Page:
[15] The fact that there is no defence disclosed does not mean that the Court must grant summary decree (Frew v Field Packaging Scotland (supra), Lord Prosser at 1195). The rule affords the Court a discretion in that regard. In deciding the way in which to exercise that discretion, the Court is entitled to have regard to the purpose of the rule. It is to prevent defenders delaying unanswerable cases by exploiting the rules of process (Spink & Son v McColl (supra), JMS Horsburgh QC at 472), notably by postponing decree until a Procedure Roll debate on relevancy, or even until a proof by averring a relevant but clearly factually unfounded defence. Put another way, it is to eradicate dilatory defences. It is in this area where cases such as the present may be seen as presenting some difficulty.

[16] At the stage when the record closed, the defences were both skeleton and, consequently, dilatory. If the defenders had not presented their Minutes of Amendment, the Court would have been entitled to grant summary decree for that reason. This is so even although the Court would have been entitled to take into account also the stage which the case had then reached and perhaps also the long delay in any action being raised. If, as outlined above, the summary decree procedure is to be seen as a method of dealing with dilatory defences, it is not a little peculiar to have a motion for such a decree postponed until shortly before a proof is due to take place. Whether summary decree is appropriate is something which ought normally to be capable of determination at least when a record is lodged. If a pursuer thereafter enrols for a proof, such a motion might suggest that he does not consider that the defences are dilatory. Seeking a proof does not, of course, prevent a pursuer from later obtaining summary decree as a matter of competency (see eg Keppie v Marshall Food Group (supra)) but it is a factor in the relevant equation. In addition, where issues of fact, including especially matters related to the merits of a case, such as contributory negligence and apportionment, require proof in any event, the Court is at least entitled to question what practical benefit would be served in granting summary decree on the merits (see Frew v Field Packaging Scotland (supra), Lord Prosser at 1195). If there is little such benefit then that too may be a factor pointing away from granting the motion.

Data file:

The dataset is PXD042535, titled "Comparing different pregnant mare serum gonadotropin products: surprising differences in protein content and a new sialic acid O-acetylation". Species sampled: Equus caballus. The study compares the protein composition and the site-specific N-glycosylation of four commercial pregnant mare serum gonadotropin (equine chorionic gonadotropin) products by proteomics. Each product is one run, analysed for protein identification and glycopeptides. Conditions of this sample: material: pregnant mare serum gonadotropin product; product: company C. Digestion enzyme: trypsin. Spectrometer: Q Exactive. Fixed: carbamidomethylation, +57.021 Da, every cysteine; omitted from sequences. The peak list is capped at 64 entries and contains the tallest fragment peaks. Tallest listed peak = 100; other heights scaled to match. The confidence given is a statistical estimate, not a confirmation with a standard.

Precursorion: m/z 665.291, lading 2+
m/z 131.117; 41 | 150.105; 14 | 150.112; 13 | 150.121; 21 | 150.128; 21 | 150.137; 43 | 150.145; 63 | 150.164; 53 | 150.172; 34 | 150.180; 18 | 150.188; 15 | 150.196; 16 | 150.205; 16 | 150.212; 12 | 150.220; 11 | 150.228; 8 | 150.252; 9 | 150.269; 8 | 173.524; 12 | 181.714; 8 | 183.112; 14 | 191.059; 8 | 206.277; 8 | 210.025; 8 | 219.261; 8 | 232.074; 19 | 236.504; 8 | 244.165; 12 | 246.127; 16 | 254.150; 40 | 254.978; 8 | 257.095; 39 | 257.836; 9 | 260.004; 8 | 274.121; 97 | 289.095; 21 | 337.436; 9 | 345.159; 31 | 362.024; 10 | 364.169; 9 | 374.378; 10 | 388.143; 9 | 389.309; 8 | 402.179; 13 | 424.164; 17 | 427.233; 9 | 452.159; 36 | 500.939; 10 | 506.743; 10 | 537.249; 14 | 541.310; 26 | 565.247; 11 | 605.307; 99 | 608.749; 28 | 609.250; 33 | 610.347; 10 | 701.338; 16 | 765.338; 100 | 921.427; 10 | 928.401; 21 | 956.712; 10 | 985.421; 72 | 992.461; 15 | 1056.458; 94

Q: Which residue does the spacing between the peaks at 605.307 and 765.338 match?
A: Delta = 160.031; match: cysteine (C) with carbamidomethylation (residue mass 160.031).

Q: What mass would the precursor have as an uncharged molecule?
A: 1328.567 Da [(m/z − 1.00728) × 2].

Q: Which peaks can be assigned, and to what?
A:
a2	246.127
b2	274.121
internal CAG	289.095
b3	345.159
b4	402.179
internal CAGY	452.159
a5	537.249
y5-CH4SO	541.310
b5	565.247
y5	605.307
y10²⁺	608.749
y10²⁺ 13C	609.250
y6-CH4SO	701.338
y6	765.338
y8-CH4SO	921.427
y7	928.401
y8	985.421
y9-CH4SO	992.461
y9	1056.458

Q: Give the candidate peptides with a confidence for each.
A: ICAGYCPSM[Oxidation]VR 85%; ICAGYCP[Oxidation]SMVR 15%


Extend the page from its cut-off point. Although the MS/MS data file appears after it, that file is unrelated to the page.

[17] The various factors in this case are relatively finely balanced. The defenders may have no defence on the merits, but there are substantial issues of contributory negligence, apportionment and quantum requiring proof. A diet of proof has been fixed for the not too distant future. There has already been an abortive diet, which would suggest that the parties have made their preparations for a proof on the merits. However, the pursuer had planned to enrol for summary decree prior to the discharged diet. She was justified in withholding pursuance of that application until she could see what defence might emerge from the amendments proposed. The amendment procedure now having been completed, she was entitled to review the position and consider whether a defence had emerged. Having determined that no defence appeared in the amended pleadings, it was reasonable to pursue the original motion. With some hesitation therefore, although granting summary decree in a case such as this at this stage must have a limited practical effect, there is just sufficient force in the pursuer's motion, by way of saving some time and expense at the proof, to warrant such a decree. I will accordingly find that each defender is liable to make reparation to the pursuer, as an individual and as the legal representative of the child, for the loss and damage sustained as a result of the death of the deceased on 11 April 2001. The effect of that will also be that the proof will be restricted to the issues of contributory negligence, apportionment and quantum of damage.